State and federal authorities decided against indicting HSBC in a money-laundering case over concerns that criminal charges could jeopardize one of the worldˇs largest banks and ultimately destabilize the global financial system.
Instead, HSBC announced on Tuesday that it had agreed to a record $1.92 billion settlement with authorities. The bank, which is based in Britain, faces accusations that it transferred billions of dollars for nations like Iran and enabled Mexican drug cartels to move money illegally through its American subsidiaries.
While the settlement with HSBC is a major victory for the government, the case raises questions about whether certain financial institutions, having grown so large and interconnected, are too big to indict. Four years after the failure of Lehman Brothersnearly toppled the financial system, regulators are still wary that a single institution could undermine the recovery of the industry and the economy.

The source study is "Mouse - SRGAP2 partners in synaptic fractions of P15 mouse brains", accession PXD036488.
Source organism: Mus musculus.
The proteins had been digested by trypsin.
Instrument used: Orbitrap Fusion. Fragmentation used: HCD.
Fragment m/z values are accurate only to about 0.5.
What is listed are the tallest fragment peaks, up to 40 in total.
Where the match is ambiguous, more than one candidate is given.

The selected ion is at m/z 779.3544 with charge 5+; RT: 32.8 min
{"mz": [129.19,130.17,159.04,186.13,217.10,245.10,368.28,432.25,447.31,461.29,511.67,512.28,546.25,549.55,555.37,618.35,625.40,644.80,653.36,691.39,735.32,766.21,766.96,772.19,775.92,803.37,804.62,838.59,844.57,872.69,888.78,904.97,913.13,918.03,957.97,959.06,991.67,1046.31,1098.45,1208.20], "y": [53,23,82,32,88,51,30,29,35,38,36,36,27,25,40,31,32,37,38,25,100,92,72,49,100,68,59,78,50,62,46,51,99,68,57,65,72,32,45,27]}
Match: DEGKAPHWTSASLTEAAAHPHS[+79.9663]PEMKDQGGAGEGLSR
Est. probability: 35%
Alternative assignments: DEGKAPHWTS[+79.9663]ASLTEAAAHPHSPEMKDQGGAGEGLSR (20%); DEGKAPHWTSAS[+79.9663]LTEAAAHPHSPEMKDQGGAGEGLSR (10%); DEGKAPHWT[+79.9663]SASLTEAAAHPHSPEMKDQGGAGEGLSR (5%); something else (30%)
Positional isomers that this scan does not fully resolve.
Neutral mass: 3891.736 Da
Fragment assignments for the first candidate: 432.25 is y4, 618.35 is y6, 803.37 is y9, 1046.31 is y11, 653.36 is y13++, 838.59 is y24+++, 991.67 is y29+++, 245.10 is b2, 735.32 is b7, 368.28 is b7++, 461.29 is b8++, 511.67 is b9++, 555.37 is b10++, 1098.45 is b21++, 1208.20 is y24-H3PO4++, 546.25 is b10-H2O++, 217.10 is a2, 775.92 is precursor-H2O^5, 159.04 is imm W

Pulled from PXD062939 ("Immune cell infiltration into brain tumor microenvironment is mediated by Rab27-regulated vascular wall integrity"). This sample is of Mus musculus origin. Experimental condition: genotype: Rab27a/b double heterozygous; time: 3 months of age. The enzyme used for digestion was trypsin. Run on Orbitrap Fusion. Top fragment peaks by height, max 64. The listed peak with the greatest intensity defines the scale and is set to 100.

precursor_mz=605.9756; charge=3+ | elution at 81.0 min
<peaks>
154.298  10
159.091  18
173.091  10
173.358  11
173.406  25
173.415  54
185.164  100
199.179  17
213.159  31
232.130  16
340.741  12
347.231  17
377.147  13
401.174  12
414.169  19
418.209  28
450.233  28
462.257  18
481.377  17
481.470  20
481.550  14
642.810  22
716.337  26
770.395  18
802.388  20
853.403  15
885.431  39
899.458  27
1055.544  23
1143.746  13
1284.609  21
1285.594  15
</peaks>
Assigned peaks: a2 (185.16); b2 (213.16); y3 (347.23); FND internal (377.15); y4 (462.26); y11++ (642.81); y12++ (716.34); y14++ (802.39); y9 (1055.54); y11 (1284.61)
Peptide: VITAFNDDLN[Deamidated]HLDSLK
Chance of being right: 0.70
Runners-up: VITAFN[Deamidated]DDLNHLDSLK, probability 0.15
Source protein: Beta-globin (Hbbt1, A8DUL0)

But the threat of criminal prosecution acts as a powerful deterrent. If authorities signal such actions are remote for big banks, the threat could lose its sting.
Behind the scenes, authorities debated for months the advantages and perils of a criminal indictment against HSBC.
Some prosecutors at the Justice Departmentˇs criminal division and the Manhattan district attorneyˇs office wanted the bank to plead guilty to violations of the federal Bank Secrecy Act, according to the officials with direct knowledge of the matter, who spoke on the condition of anonymity. The law requires financial institutions to report any cash transaction of $10,000 or more and to bring any dubious activity to the attention of regulators.